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See also: Spurn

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EnglishEdit

EtymologyEdit

From Middle English spurnen, spornen, from Old English spurnan (to strike against, kick, spurn, reject; stumble), from Proto-Germanic *spurnaną (to tread, kick, knock out), from Proto-Indo-European *sper-, *sperw- (to twitch, push, fidget, be quick). Cognate with Scots spurn (to strike, push, kick), German spornen (to spur on), Icelandic sporna, spyrna (to kick), Latin spernō (despise, distain, scorn). Related to spur and spread.

PronunciationEdit

VerbEdit

spurn (third-person singular simple present spurns, present participle spurning, simple past and past participle spurned)

  1. (transitive, intransitive) To reject disdainfully; contemn; scorn.
    • Shakespeare
      to spurn at your most royal image
    • Shakespeare
      What safe and nicely I might well delay / By rule of knighthood, I disdain and spurn.
    • John Locke
      Domestics will pay a more cheerful service when they find themselves not spurned because fortune has laid them at their master's feet.
  2. (transitive) To reject something by pushing it away with the foot.
    • Shakespeare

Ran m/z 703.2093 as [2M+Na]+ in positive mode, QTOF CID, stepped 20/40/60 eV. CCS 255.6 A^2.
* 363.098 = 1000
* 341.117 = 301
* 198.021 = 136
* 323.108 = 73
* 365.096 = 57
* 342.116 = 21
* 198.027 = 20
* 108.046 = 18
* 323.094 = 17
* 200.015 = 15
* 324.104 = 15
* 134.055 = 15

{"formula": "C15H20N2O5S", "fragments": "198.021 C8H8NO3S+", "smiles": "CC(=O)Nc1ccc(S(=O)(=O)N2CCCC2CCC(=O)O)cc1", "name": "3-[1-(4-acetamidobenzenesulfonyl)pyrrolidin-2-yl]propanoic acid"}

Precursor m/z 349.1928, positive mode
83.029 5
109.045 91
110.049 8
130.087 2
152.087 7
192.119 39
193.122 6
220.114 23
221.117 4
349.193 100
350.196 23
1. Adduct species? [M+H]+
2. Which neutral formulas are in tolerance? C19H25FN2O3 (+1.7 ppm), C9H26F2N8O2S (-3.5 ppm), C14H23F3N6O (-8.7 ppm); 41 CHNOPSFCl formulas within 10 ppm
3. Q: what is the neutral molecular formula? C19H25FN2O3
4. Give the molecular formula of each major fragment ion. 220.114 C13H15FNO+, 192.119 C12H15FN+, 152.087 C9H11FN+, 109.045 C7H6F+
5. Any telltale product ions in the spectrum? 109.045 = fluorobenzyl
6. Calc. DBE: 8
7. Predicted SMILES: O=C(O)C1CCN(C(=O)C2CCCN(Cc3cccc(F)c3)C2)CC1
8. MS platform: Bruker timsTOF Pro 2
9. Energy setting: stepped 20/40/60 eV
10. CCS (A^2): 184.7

I spurn thee like a cur out of my way.
  3. (transitive) To waste; fail to make the most of (an opportunity)
    • 2011 September 28, Tom Rostance, “Arsenal 2 - 1 Olympiakos”, in BBC Sport[1]:
      Marouane Chamakh then spurned a great chance to kill the game off when he ran onto Andrey Arshavin's lofted through ball but shanked his shot horribly across the face of goal.
  4. (intransitive, obsolete) To kick or toss up the heels.
    • Chaucer
      The miller spurned at a stone.
    • Gay
      The drunken chairman in the kennel spurns.

Derived termsEdit

TranslationsEdit

NounEdit

spurn (plural spurns)

  1. An act of spurning; a scornful rejection.
  2. A kick; a blow with the foot.
    • Milton
      What defence can properly be used in such a despicable encounter as this but either the slap or the spurn?
  3. (obsolete) Disdainful rejection; contemptuous treatment.
    • Shakespeare
      The insolence of office and the spurns / That patient merit of the unworthy takes.
  4. (mining) A body of coal left to sustain an overhanging mass.

TranslationsEdit


Middle EnglishEdit

Etymology 1Edit

A back-formation from spurnen.

Alternative formsEdit

PronunciationEdit

NounEdit

spurn

  1. (rare) A stumbling; a collapse.
  2. (rare) A strike or blow using one's feet.
DescendantsEdit
ReferencesEdit

Etymology 2Edit

From Old English spurnan.

VerbEdit

spurn

  1. Alternative form of spurnen